As can best be seen in FIG. 1, the mould plates 12 and 14 meet at a split-line (or split-plane) 24, and are shaped to entrap between them a plastics ladder-shaped member 26, thus dividing the mould cavity 16 into upper and lower halves 16a and 16b respectively. The member 16 comprises first and second curved side pieces 28, 30 curved to follow the curvature of the mould cavity 16, as best seen in FIG. 2. Interconnecting the side pieces 28 and 30 are spaced apart rung pieces 32, which extend across the mould cavity 16 in the split-plane 24, and whose purpose is to define stringing holes passing generally radially through the frame 20 of the racquet 18 of FIG. 5.
The portions of the mould plates 12, 14 defining the right hand side of the mould cavity 16 as viewed in FIG. 1 (which side defines the radially inner periphery 34 of the frame 20 of the racquet 18 of FIG. 5) are recessed to fully receive the side piece 30 of the member 26. Similarly, the portion of the mould plates 12, 14 defining the left hand side of the mould cavity 16 as viewed in FIG. 1 (which side defines the radially outer periphery 36 of the frame 20 of the racquet 18 of FIG. 5) are also recessed, to recieve the side piece 28 of the member 26. However the side piece 28 is substantially wider, as viewed in FIG. 1, than the side piece 30, and is only partially received in its recess: the remainder of the side piece 28 protrudes into the mould cavity 16, to define a stringing groove extending around the radially outer periphery 36 of the frame 20 of the moulded racquet 18.
The ladder-shaped member 26 is shown in more detail in FIGS. 3 and 4, from which it can be seen that the side piece 28 is provided with an outwardly projecting spigot 40 (FIG. 3) which co-operates with a corresponding recess (not shown) in one of the mould plates 12, 14, to ensure that the member 26 can be placed in the mould 10 in only one orientation, i.e. the correct orientation. As shown in FIG. 4, the member 26 is made in two separate pieces, which join together along a line passing through the middle of each rung piece 32. To this end, the end of each half rung piece 32 projecting from the side piece 28 is provided with a projecting spigot 42 which is received into, and is a tight fit in, a complementary socket 44 provided in the end of the corresponding half rung piece 32 projecting from the side piece 30.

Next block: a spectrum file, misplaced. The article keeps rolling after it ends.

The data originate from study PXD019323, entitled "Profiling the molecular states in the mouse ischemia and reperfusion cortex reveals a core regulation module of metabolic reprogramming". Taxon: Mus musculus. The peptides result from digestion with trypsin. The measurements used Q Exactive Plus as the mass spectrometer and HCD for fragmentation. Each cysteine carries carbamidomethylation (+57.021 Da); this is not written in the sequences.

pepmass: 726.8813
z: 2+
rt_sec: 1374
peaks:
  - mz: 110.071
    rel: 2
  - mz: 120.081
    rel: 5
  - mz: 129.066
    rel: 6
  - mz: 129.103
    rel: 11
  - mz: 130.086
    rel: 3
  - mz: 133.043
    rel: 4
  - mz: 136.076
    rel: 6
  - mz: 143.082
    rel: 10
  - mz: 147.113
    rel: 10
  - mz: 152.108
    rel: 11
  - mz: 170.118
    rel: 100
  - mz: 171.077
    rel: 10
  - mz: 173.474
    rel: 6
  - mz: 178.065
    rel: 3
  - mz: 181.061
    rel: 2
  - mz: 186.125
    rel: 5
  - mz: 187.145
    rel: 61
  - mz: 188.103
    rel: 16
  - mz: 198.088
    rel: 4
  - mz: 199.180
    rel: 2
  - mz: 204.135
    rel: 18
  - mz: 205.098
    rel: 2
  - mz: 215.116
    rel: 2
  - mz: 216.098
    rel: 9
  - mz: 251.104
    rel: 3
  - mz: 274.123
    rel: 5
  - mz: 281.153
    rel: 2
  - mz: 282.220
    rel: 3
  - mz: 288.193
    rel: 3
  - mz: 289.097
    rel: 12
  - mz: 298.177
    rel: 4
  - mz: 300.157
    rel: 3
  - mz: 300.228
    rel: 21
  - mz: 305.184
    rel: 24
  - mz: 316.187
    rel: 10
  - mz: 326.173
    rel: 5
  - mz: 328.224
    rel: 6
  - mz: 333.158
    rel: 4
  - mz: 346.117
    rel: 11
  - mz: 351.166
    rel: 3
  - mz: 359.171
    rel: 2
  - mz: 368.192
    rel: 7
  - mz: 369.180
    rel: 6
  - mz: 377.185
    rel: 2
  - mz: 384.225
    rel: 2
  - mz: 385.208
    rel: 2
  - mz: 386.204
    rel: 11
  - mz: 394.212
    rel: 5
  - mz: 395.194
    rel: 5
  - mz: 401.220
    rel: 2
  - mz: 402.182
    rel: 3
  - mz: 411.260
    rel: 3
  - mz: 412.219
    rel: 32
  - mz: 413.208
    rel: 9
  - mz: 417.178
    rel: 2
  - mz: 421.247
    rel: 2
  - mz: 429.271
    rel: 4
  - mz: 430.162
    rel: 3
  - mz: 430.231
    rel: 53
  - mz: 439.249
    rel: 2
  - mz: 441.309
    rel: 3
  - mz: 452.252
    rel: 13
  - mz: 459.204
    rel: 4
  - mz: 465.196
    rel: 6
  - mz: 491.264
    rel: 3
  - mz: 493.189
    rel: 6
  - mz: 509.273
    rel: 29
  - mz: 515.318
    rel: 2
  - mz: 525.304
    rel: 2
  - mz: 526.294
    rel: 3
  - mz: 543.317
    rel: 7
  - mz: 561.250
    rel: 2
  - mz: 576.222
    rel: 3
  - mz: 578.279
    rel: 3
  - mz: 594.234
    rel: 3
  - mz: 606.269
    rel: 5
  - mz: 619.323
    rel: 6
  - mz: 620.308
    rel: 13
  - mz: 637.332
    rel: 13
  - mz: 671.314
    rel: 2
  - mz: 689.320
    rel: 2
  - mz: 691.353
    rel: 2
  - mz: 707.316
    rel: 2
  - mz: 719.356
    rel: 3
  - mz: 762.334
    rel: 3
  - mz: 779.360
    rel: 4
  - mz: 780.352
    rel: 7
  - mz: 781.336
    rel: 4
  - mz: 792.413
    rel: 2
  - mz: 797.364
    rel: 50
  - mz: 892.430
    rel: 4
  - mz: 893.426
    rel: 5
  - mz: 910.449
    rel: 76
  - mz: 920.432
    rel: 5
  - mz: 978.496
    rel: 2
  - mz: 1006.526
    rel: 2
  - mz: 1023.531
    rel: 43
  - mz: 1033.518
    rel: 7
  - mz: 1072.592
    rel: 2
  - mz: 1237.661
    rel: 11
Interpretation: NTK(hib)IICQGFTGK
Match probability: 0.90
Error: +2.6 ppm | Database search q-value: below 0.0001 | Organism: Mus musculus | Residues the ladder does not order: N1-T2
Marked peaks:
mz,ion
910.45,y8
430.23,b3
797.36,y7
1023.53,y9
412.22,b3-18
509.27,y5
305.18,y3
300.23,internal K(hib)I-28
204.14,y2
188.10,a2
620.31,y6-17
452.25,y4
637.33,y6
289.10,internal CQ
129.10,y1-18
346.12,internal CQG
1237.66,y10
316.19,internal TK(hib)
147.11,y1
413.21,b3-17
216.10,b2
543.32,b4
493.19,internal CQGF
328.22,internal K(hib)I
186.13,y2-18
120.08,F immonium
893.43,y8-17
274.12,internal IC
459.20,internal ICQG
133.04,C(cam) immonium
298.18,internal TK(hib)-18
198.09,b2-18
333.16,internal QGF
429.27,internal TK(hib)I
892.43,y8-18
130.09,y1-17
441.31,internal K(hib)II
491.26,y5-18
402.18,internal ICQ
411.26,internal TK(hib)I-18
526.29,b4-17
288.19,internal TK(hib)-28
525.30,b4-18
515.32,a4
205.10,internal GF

The member 26 is made from a suitable plastics material such as PTFE.
The frame 20 and a handle 22 of the racquet 18 are reinforced by continuous woven reinforcing fibres, preferably a combination of carbon fibres for tensile and flexural strength and Kevlar fibres for impact resistance. The carbon fibres are black, while the Kevlar fibres are yellow, and respective bundles of both fibres are preferably woven together into a multi-layer tubular braid having a strikingly zig-zag striped appearance of the kind shown in FIG. 5. The braid forms part of a core, which is produced by weaving successive layers of fibres, each layer containing both kinds of fibres, onto an extruded polyethylene foam core member, until a braided tube, four or five layers thick, is woven onto the core member.
The weaving technique involved is known per se, e.g., for the weaving of boot- or shoe-laces on a fibre core, and involves pulling the core member along the centre line or axis of a multi-spindle braiding machine while weaving the first layer therearound, then passing the core member with the first layer of braid on it through the same braiding machine again to weave the second layer therearound, and so on. To give added tensile strength, a layer of longitudinally-extending fibres is applied to the core, preferably between the penultimate and the final braided layers.